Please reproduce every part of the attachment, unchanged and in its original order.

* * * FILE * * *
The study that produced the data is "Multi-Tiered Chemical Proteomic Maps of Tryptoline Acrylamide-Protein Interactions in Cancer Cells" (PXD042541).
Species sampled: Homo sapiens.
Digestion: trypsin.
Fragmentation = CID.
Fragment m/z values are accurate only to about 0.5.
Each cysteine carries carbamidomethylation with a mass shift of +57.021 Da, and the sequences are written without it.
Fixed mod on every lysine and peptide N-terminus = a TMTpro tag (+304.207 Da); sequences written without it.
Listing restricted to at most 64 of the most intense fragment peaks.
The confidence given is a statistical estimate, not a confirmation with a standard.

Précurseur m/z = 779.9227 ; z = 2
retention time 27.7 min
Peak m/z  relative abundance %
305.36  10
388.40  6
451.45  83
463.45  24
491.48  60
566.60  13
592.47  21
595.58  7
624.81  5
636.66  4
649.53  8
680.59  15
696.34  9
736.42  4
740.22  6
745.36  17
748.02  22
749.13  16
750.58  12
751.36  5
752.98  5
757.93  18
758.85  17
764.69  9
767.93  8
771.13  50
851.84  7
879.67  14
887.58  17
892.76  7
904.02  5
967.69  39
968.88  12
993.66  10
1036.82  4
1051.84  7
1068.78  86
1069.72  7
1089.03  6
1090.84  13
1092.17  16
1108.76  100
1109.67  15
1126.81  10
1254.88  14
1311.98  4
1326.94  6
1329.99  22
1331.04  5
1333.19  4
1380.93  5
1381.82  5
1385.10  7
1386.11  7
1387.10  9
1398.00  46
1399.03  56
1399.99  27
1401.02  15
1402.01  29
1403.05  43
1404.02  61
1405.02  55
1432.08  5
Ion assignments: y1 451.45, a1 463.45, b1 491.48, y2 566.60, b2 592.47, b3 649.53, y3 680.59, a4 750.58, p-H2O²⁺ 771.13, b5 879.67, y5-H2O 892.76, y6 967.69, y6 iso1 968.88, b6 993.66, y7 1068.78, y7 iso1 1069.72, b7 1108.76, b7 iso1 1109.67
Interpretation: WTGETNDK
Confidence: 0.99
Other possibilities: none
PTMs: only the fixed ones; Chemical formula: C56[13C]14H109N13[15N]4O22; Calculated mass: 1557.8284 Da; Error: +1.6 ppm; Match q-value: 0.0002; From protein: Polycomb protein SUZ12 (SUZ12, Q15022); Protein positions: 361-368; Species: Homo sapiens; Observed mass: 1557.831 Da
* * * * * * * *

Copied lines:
The study that produced the data is "Multi-Tiered Chemical Proteomic Maps of Tryptoline Acrylamide-Protein Interactions in Cancer Cells" (PXD042541).
Species sampled: Homo sapiens.
Digestion: trypsin.
Fragmentation = CID.
Fragment m/z values are accurate only to about 0.5.
Each cysteine carries carbamidomethylation with a mass shift of +57.021 Da, and the sequences are written without it.
Fixed mod on every lysine and peptide N-terminus = a TMTpro tag (+304.207 Da); sequences written without it.
Listing restricted to at most 64 of the most intense fragment peaks.
The confidence given is a statistical estimate, not a confirmation with a standard.

Précurseur m/z = 779.9227 ; z = 2
retention time 27.7 min
Peak m/z  relative abundance %
305.36  10
388.40  6
451.45  83
463.45  24
491.48  60
566.60  13
592.47  21
595.58  7
624.81  5
636.66  4
649.53  8
680.59  15
696.34  9
736.42  4
740.22  6
745.36  17
748.02  22
749.13  16
750.58  12
751.36  5
752.98  5
757.93  18
758.85  17
764.69  9
767.93  8
771.13  50
851.84  7
879.67  14
887.58  17
892.76  7
904.02  5
967.69  39
968.88  12
993.66  10
1036.82  4
1051.84  7
1068.78  86
1069.72  7
1089.03  6
1090.84  13
1092.17  16
1108.76  100
1109.67  15
1126.81  10
1254.88  14
1311.98  4
1326.94  6
1329.99  22
1331.04  5
1333.19  4
1380.93  5
1381.82  5
1385.10  7
1386.11  7
1387.10  9
1398.00  46
1399.03  56
1399.99  27
1401.02  15
1402.01  29
1403.05  43
1404.02  61
1405.02  55
1432.08  5
Ion assignments: y1 451.45, a1 463.45, b1 491.48, y2 566.60, b2 592.47, b3 649.53, y3 680.59, a4 750.58, p-H2O²⁺ 771.13, b5 879.67, y5-H2O 892.76, y6 967.69, y6 iso1 968.88, b6 993.66, y7 1068.78, y7 iso1 1069.72, b7 1108.76, b7 iso1 1109.67
Interpretation: WTGETNDK
Confidence: 0.99
Other possibilities: none
PTMs: only the fixed ones; Chemical formula: C56[13C]14H109N13[15N]4O22; Calculated mass: 1557.8284 Da; Error: +1.6 ppm; Match q-value: 0.0002; From protein: Polycomb protein SUZ12 (SUZ12, Q15022); Protein positions: 361-368; Species: Homo sapiens; Observed mass: 1557.831 Da